How has Troikaa’s product offering evolved over time?
At Troikaa, we started with products that offered small volumes of business that big companies did not go after, but which were nonetheless essential and in demand. Our second successful product was an antidote to cyanide. Later we followed up with antidotes for mercury and other poisons. When the scope of antidotes was exhausted, the 90s opened another opportunity with the beginning of cardiac interventions, which required specific injections imported from either Europe or Australia, and which no Indian player had attempted to produce. We developed a range of five injectables used during and after cardiac surgery. From drugs for open-heart surgeries, we moved on to anesthetic agents. All these products, including antidotes were hospital centric and gave us a presence in high-profile hospitals across India. We were now ready to set up a sales team to build the prescription business for mainstream products in pain and gynaecology.
How would you describe the innovation climate for Indian manufacturers?
The reward of selling reverse engineered generics in India is very high. One can get the product license very easily. As yet, I would not say that the success of our NDDS has set a trend for other companies to follow. This is because many companies find it more rewarding to copy our NDDS products. The internal environment of the country in general and specifically the pharmaceutical industry does not encourage innovations and patents. We tend to see patents (innovations) as scary monopolies. It is generally looked at as profiteering. This myopic approach completely ignores the benefits that innovations provide to the society. However, this does not deter our innovative endeavors. We continue to innovate and we sell our innovations at affordable prices so that the maximum number of patients can take advantage of our innovation. Besides, in the international markets, our innovations help register the image of Indian pharma as an innovator. Of course, regulatory approvals of our innovations are a long drawn out process. To give an example of this process, Troikaa recently introduced the Nasal B12 to replace painful injectables. It is the world’s fast nasal drug delivery of vitamin B12. Despite the high need for the drug in India, it still took us seven years to have it approved, and now we are moving in the direction of getting it registered across the world including the EU.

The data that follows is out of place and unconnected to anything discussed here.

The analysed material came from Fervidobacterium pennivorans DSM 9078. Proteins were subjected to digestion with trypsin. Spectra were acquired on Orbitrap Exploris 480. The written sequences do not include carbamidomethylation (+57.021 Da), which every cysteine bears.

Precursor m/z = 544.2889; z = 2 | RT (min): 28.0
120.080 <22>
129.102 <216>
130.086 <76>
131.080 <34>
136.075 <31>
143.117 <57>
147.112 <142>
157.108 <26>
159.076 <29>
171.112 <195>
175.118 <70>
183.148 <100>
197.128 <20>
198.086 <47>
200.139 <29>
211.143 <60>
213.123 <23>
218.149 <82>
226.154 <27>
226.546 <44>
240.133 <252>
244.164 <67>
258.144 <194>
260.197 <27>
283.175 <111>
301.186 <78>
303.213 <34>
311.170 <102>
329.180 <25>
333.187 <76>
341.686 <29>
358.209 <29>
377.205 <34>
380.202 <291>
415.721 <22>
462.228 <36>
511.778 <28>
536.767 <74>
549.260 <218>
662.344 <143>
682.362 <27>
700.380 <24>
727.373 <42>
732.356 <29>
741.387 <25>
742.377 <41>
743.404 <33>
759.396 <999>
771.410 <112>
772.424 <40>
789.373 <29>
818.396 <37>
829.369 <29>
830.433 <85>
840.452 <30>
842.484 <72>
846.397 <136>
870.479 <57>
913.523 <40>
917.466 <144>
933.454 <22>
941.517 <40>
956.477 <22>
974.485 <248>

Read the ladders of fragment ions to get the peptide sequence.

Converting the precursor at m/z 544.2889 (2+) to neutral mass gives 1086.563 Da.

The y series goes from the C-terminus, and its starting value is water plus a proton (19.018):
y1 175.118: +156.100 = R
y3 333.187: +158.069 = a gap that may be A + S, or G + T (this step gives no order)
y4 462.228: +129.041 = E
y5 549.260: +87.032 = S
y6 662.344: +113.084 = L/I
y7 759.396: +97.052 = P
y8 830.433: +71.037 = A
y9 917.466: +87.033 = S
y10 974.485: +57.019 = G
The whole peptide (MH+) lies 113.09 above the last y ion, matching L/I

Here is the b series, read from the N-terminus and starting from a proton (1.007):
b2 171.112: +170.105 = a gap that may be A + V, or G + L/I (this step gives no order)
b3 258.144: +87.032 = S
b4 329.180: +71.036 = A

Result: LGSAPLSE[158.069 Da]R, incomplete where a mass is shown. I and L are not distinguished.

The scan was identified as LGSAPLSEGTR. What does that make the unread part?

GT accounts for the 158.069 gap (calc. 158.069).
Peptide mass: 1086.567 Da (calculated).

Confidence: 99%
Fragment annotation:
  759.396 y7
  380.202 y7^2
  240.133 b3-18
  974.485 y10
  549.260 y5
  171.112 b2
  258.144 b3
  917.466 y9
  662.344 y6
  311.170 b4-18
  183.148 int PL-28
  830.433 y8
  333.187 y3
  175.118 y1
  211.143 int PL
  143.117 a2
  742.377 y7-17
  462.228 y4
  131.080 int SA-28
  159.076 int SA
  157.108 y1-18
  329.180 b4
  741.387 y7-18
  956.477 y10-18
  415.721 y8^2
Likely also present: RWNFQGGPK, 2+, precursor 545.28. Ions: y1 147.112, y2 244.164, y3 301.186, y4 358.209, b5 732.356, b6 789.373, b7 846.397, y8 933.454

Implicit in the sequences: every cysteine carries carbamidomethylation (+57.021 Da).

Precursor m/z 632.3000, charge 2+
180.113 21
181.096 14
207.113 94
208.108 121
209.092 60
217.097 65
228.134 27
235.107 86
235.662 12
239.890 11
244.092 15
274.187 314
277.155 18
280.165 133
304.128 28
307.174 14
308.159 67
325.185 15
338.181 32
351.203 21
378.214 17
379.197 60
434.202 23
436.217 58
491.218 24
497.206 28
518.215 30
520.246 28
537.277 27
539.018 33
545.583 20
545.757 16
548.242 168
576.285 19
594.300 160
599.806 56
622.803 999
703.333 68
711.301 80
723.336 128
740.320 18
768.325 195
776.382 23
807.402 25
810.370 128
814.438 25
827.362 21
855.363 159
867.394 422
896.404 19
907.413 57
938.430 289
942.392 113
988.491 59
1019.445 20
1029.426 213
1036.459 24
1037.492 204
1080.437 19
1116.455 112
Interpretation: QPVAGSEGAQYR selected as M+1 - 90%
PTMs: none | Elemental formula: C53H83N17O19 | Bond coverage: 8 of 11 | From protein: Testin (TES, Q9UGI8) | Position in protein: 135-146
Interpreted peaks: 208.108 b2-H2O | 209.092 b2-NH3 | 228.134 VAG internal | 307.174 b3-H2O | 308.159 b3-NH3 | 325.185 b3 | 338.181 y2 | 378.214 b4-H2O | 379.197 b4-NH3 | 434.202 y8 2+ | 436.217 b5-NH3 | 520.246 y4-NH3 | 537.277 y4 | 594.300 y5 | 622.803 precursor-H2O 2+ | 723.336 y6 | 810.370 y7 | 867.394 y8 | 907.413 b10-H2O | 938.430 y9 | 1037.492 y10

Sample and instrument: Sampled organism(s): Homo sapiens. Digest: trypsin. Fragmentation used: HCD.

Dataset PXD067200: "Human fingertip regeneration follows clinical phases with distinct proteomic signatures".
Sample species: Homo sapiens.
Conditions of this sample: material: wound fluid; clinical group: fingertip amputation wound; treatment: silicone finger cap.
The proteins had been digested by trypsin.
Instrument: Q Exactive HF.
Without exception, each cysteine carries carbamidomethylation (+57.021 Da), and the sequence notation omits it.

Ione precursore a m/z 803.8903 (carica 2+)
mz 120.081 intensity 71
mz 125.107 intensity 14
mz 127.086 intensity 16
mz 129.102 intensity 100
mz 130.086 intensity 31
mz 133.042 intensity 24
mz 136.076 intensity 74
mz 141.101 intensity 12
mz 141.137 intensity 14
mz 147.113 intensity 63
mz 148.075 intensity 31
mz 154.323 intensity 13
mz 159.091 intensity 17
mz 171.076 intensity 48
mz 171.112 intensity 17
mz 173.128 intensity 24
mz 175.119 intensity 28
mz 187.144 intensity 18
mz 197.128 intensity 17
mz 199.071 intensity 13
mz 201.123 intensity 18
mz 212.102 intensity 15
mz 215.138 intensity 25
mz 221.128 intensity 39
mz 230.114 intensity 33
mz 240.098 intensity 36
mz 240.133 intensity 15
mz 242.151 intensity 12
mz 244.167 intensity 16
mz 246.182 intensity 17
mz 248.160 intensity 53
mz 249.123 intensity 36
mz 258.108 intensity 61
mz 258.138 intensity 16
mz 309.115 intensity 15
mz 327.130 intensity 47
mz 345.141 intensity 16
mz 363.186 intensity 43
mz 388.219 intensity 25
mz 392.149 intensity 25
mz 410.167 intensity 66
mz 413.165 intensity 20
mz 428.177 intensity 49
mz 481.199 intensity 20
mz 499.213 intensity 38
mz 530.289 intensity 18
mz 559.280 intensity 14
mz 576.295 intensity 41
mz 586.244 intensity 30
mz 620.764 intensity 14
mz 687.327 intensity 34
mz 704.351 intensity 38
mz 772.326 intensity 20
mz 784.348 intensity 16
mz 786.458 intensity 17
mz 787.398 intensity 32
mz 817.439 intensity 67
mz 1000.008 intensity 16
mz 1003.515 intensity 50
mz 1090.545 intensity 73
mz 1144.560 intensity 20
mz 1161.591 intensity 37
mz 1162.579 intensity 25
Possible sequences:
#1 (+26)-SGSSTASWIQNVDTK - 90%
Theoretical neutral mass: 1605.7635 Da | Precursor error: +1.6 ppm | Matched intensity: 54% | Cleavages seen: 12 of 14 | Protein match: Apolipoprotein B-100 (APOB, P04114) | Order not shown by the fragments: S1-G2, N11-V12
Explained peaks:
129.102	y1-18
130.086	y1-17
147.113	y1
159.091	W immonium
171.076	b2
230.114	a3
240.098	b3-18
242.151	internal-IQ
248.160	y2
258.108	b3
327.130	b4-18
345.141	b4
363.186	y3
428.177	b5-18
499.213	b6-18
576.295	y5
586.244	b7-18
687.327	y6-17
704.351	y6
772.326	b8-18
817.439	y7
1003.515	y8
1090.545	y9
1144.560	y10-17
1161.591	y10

Could you give us a sense of the current capacity and main markets of Troikaa?
Troikaa has three manufacturing plants producing all dosage forms, except for liquids: coated, sustained release, dual-phase release tablets, liquid and dry powder injectables, hard and soft gelatin capsules, nasal sprays, topical solutions and topical semi-solid products. Two of our plants are in Gujarat, and one in Uttarakhand.
East and West Africa, as well as Latin America and South East Asia are very profitable markets for us. Our recent foray into the CIS promises similar success in the years ahead. We export to 83 countries altogether. We have offices in Peru, Philippines, Vietnam and Kazakhstan. The next step is to register our difficult to manufacture anesthetic product basket in Europe. In parallel, we have also embarked on the process to get our pipeline of novel deliveries (Dynapar AQ injection & Dynapar QPS, the topical pain-relief solution) registered in the EU. .
How difficult is it for Indian companies to enter highly regulated markets?
Europe and the US are very different. In Europe the authorities weigh the benefit of the price vis-a-vis the quality, while the US FDA is highly focused on anticipated failures arising out of GMP lapses. As a results, prices of medicines go northwards. Of late, the reputation of Indian generics has taken a marginal hit in the US. However, I am sure this will improve for the better. The rewards offered by the two markets also vary tremendously. Profit margins of exports to the EU are modest, but those from exports to the US are higher.
In light of the COVID-19 pandemic, what are your expectations for the current financial year?
Domestic sales have taken a hit, decreasing by 15% in April and May, which were lockdown months, but thanks to our international footprint, we have been able to maintain our volumes. We believe our branded high-tech products have helped us create a strong recognition worldwide. While India remains our main focus, we will continue to launch products, initially in the less regulated markets where registrations are faster, and gradually bring our products to more complex markets.